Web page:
As stated in the question, both "zu sich selbst finden" and "sich selbst finden" means "to find oneself", so my questions:

  1. Are they really interchangeable? Like in the following sentence:
  • Zu sich selbst zu finden ist keine Sache, die Sie von Heute auf Morgen erledigen.
  • Sich selbst zu finden ist keine Sache, die Sie von Heute auf Morgen erledigen.
  1. According to PONS it seems like both "zu" & "selbst" in "zu sich selbst finden" are optional, and I'm puzzled how a preposition "zu" can be omitted without changing the meaning, so are there other instances where this can be encountered too?

  2. I think the verb in "zu sich selbst finden" is intransitive, while in "sich selbst finden" is transitive, is that correct?

  • 1) Ich denke ja (Hinweis: "heute" und "morgen" sind hier Adverbien, werden also kleingeschrieben) 2) "zu sich selbst finden" und "sich finden" sind verschiedene Dinge: "sich finden" bedeutet "sich sammeln, zur Besinnung kommen" 3) "zu sich selbst finden" ist intransitiv, "sich selbst finden" ist reflexiv und somit auch intransitiv
    – Stef
    Commented Aug 27, 2022 at 20:07

2 Answers 2


The biggest difference is that the "zu" implies a kind of journey or directionality.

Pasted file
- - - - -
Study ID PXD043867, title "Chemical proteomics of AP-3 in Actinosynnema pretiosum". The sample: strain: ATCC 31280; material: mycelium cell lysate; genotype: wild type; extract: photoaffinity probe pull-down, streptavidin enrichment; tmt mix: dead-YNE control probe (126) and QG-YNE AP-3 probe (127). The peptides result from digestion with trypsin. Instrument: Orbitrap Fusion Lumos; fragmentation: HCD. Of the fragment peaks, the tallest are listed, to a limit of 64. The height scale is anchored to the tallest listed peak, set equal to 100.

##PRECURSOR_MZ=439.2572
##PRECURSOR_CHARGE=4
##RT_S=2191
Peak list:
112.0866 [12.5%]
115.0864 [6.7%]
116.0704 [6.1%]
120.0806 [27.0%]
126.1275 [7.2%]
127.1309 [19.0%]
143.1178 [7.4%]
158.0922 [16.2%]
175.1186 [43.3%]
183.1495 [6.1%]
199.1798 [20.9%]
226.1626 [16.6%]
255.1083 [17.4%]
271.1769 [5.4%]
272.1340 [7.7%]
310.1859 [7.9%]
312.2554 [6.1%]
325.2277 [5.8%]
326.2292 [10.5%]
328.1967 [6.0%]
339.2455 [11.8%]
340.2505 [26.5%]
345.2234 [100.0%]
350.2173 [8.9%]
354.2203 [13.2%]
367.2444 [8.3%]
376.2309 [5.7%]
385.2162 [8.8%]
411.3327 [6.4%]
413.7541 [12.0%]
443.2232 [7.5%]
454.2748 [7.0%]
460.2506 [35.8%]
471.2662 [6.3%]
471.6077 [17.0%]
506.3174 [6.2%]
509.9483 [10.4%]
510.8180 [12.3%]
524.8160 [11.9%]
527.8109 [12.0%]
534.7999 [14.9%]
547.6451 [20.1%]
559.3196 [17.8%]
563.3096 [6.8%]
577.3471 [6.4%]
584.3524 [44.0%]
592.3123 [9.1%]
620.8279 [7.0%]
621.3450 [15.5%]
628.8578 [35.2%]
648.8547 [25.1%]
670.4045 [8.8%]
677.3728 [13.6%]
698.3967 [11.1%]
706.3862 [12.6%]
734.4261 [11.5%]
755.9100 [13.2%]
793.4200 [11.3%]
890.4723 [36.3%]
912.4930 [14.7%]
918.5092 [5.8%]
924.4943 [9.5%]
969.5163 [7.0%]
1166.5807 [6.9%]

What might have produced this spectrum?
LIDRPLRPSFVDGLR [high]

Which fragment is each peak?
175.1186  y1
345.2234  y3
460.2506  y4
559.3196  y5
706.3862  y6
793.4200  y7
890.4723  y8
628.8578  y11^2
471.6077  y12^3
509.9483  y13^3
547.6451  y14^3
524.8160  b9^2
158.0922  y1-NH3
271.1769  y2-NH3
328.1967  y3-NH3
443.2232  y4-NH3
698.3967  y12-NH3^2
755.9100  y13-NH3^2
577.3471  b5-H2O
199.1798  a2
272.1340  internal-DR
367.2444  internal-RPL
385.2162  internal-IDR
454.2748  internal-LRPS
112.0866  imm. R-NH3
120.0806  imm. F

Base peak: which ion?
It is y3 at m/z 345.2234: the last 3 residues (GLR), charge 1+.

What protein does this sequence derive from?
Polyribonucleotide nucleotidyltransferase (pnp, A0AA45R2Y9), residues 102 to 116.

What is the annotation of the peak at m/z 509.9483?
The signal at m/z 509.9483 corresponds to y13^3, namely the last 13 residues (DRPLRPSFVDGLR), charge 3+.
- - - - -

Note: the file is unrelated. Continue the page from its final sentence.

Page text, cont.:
Not an answer, but perhaps a clarification. The phrase "to find oneself" is an idiom in English; it has several meanings but the one in the example sentence is (per Wiktionary): "To learn, or attempt to learn, what kind of person one is and what one wants in life." This meaning has a counterpart in German, but it doesn't seem to be used very often, and I couldn't find it in the dictionaries I normally use. My point is that you have to be very careful when using automatic translators in this situation. You're starting with an idiom, which a translator can easily interpret literally, and on top of that the idiom has multiple meanings (Wiktionary lists 5), so you really need a human to discern which of the possible interpretations is correct and produce a German sentence with approximately the same meaning.

In any case, I think you can phrase the German a bit more succinctly, for example: "Sich selbst zu finden, geht nicht von heute auf morgen." Also, you're using Sie to translate "you", but in this case the "you" is referring to people in general, so man is a better translation in German.

That said, I'm not sure that the real issue has anything to do with the idiom itself. You could put any task as the first phrase: "Rom aufzubauen, geht nicht von heute auf morgen."

  • 1
    in "sich selbst zu finden, geht ..." and "Rom aufzubauen, geht ..." the comma is wrong and should be ommitted.
    – bakunin
    Commented Aug 30, 2022 at 9:58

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